Tag Archives: social movements

Occupy What? Occupy Where?

occupy-bannerRock Creek  The weekly entertainment and alternative paper in western Montana is the Missoula Independent.   The cover story entitled, “Occupy Missoula:  Where are They Now?” caught my eye.  Coming on the second anniversary of Occupy Wall Street, the movement seems now more firefly than firestorm. 

            The reporter interviewed a half-dozen people who had been prominent in Occupy locally, but the article could probably have been written in scores of other communities. Typical of the power of a movement, all of them had hear the call and responded to the spirit.   Stirred to action by what they were seeing in New York City, more than 200 had assembled in a park of the Clark Fork of the Missouri River and then later camped out in front of the Missoula County Courthouse until winter came freezing them out and breaking them down with one problem or another.

            The cross-section of people interviewed included experienced activists, long accustomed to taking the long view of social change and heartened by the event, random folks seeking a voice to protest the economic collapse and its impact on their families and fortunes, and seekers, folks looking for a way to make change and desperately hoping that Occupy might be the answer.  Many had now scattered to the wind, returning home to work in more traditional nonprofits or teach school.   Others went back to school still grasping for a way to impact issues. 

A common theme runs through all of this that cannot be forgotten:  people want change but they have to find a way to be effective.  The common complaint from the Occupy experience, and for some the disillusionment, was the inability of the movement to define itself, either strategically or, moving past the encampments, tactically. 

One seeker joined an “intentional” community in Missoula that recently connected to something nationally called the International Organization for a Participatory Society or I-Ops for short.  I-Ops sounds like an interesting evolution of some of the strains of the Occupy excitement.   Members include some well known names like Noam Chomsky and David Graeber, the anarchist theorist credited with some of the thinking behind Occupy.   They claim 3200 members worldwide and are clear about their mission, ideology, and principles, which some of the ex-Occupiers appreciate.  They seem to call for a classless society and a participatory economy something along the Zapatista model in Mexico, according to this story.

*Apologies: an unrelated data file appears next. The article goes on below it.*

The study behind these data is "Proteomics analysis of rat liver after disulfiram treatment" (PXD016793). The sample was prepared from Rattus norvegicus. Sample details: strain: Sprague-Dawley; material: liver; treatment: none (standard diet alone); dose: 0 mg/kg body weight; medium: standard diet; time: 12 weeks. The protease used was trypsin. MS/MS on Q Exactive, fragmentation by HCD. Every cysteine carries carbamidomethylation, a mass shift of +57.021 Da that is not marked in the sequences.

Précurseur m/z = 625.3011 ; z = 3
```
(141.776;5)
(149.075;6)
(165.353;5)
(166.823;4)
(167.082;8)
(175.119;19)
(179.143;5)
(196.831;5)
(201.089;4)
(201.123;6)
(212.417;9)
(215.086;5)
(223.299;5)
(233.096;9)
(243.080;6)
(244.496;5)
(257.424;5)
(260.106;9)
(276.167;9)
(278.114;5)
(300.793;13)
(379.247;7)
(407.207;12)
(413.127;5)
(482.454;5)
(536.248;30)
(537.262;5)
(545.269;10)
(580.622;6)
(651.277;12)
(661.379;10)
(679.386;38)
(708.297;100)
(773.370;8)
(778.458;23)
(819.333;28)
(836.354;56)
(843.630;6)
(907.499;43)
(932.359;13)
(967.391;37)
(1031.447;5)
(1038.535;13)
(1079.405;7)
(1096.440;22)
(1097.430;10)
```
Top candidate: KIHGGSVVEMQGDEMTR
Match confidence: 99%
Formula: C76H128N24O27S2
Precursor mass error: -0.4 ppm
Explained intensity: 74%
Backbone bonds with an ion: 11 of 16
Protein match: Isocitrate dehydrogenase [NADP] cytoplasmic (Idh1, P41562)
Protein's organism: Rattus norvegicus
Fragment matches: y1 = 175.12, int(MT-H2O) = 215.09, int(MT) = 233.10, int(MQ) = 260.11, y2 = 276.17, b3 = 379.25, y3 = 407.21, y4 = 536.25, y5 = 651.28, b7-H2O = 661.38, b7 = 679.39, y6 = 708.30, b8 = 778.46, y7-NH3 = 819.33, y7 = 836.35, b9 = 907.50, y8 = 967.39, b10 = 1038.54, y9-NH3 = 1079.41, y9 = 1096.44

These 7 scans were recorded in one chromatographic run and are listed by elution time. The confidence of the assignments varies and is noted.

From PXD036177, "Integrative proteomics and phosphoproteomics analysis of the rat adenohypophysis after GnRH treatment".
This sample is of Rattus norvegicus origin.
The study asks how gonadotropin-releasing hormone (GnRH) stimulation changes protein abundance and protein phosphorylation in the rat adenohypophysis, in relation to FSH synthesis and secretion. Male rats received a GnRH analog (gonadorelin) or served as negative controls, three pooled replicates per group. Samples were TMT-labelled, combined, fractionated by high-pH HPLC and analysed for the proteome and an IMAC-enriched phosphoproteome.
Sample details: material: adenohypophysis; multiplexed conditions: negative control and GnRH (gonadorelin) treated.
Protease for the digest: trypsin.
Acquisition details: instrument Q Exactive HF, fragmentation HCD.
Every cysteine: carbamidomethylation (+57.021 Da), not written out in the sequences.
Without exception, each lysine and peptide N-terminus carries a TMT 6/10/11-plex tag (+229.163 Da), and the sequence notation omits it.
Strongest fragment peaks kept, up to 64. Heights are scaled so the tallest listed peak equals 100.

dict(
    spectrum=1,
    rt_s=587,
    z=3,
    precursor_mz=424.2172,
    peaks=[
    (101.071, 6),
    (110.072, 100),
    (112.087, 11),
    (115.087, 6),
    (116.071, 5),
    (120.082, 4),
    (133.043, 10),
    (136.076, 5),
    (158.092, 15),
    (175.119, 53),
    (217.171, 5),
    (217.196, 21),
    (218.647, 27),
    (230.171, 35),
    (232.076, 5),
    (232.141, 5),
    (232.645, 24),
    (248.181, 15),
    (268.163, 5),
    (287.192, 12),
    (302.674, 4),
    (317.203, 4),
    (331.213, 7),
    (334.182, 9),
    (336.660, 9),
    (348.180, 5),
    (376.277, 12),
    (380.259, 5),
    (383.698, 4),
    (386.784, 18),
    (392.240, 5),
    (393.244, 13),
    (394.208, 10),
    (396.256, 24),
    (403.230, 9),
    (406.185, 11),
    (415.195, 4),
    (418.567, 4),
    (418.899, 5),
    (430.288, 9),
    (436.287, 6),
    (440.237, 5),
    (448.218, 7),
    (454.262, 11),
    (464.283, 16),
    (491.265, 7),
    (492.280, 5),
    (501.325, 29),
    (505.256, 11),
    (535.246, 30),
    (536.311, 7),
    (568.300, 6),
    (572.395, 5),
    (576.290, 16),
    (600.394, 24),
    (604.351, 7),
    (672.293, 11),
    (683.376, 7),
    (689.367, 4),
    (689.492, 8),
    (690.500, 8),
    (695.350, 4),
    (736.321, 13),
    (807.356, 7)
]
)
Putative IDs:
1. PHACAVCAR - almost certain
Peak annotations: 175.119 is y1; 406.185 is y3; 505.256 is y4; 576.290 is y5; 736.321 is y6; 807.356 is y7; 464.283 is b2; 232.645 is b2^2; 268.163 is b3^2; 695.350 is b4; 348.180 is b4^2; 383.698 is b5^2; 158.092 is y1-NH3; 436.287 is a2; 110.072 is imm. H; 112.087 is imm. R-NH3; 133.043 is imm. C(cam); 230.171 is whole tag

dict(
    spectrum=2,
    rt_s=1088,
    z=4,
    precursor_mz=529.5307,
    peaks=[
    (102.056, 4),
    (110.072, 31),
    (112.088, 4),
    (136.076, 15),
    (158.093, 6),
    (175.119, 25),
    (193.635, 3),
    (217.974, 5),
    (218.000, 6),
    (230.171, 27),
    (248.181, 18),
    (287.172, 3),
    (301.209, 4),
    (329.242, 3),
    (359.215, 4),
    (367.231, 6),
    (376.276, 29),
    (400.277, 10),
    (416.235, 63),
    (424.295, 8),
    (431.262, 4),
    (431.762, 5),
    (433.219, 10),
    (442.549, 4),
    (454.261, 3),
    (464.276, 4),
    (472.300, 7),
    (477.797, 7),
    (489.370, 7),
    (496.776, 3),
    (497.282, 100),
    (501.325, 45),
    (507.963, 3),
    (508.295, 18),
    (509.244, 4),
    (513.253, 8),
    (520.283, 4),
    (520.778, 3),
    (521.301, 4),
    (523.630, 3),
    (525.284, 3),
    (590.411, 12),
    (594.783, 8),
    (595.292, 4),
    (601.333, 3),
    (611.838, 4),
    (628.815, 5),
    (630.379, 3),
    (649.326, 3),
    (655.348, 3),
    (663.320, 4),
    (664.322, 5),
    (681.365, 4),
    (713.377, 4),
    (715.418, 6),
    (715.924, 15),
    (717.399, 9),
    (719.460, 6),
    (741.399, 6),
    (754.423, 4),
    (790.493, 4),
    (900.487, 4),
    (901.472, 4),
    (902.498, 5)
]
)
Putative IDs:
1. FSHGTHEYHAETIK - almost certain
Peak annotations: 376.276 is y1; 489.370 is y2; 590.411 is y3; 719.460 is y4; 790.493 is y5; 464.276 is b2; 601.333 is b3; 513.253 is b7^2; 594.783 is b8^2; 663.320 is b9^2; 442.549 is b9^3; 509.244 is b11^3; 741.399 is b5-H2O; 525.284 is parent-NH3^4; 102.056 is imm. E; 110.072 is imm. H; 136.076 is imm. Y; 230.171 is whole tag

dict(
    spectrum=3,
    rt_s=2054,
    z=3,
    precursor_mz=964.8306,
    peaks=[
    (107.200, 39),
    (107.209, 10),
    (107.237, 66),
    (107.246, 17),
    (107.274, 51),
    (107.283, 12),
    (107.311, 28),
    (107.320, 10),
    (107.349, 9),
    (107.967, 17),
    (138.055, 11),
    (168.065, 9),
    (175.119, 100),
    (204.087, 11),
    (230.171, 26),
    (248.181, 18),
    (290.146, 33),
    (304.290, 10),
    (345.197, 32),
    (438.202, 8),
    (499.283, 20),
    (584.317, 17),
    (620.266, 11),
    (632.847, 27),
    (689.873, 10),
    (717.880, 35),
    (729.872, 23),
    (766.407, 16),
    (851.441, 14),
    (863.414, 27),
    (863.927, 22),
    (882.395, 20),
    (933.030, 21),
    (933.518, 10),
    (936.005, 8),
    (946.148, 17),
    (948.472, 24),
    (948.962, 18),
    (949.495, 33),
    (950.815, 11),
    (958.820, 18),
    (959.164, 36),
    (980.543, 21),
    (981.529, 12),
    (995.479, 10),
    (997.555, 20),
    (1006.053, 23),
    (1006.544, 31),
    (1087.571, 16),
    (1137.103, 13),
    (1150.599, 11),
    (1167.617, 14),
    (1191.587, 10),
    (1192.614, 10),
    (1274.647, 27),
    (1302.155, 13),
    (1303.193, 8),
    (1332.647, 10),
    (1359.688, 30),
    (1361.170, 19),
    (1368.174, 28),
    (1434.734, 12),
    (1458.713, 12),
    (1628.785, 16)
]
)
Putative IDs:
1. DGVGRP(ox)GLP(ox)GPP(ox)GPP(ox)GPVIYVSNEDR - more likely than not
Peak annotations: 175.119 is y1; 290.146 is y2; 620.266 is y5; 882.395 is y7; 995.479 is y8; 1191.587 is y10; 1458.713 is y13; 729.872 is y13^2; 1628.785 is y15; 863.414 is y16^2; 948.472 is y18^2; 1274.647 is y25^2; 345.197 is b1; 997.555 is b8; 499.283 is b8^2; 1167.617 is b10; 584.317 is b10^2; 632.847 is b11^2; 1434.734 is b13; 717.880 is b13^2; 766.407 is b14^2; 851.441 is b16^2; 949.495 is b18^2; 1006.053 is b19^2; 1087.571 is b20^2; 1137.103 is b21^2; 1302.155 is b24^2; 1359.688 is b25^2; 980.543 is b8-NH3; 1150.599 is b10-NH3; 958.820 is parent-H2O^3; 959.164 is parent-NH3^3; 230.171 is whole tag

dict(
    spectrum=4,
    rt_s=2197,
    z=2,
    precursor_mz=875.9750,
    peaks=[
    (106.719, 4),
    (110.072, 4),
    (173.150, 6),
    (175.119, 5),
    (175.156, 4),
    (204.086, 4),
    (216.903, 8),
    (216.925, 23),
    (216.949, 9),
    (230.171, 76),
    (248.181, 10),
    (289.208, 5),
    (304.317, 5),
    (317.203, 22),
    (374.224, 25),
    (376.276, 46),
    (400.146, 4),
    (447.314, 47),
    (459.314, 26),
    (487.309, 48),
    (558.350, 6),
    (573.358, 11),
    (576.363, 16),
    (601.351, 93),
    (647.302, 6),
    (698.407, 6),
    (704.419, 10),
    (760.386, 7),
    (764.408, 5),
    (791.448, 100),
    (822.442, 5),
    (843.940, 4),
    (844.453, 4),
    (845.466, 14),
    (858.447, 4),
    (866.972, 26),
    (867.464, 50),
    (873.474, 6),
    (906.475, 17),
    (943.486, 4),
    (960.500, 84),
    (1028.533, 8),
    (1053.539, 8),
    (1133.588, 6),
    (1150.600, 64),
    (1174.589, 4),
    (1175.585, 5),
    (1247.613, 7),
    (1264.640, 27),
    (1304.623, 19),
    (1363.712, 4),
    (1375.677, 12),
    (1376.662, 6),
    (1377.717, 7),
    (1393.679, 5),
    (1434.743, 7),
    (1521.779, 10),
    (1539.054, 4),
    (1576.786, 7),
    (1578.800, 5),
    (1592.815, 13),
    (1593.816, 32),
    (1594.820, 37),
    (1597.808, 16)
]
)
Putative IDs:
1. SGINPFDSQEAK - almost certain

In the same way Occupy sprang up in communities around the country, I suspect this story could be duplicated in city after city, community after community.  In Little Rock, there is still an Occupy time slot on Saturday afternoon with a heartbeat.  In New Orleans, like so many places, divisions were more common than consensus by the end. In Missoula, the I-Ops folks meet the last Wednesday of the month at the public library. 

Movements happen and their strength is the way they attract moths to the light, too bright, and people drift off again, but some come close enough to see a way to move forward and keep the fight alive, build the next thing, and learn a way to make change a part of their future, making it all worth the flight.


Annals of Organizing: Naked Protests

SHonduran ACORN Organizers and Wade an Pedro Sula Waiting for the meeting to begin ACORN Honduras leaders in the San Pedro Sula area were talking animately back and forth. In my sorry Spanish I could make out the fact that the subject was Cairo and the military, but not enough to be certain how each leader was coming down. I whispered to the volunteer helping translate and she confirmed that almost everyone but one leader believed that Mubarak should have stepped down, and all of them were worried about how the Egyptian people who handle the military from their own experiences in Honduras. When I asked if my companeros did not believe that the protests would go back to Tahrir Square if the military stepped out of line, another burst of talking began and one leader, cowboy hat on his head, held up a flash card to me, which read: “NO.”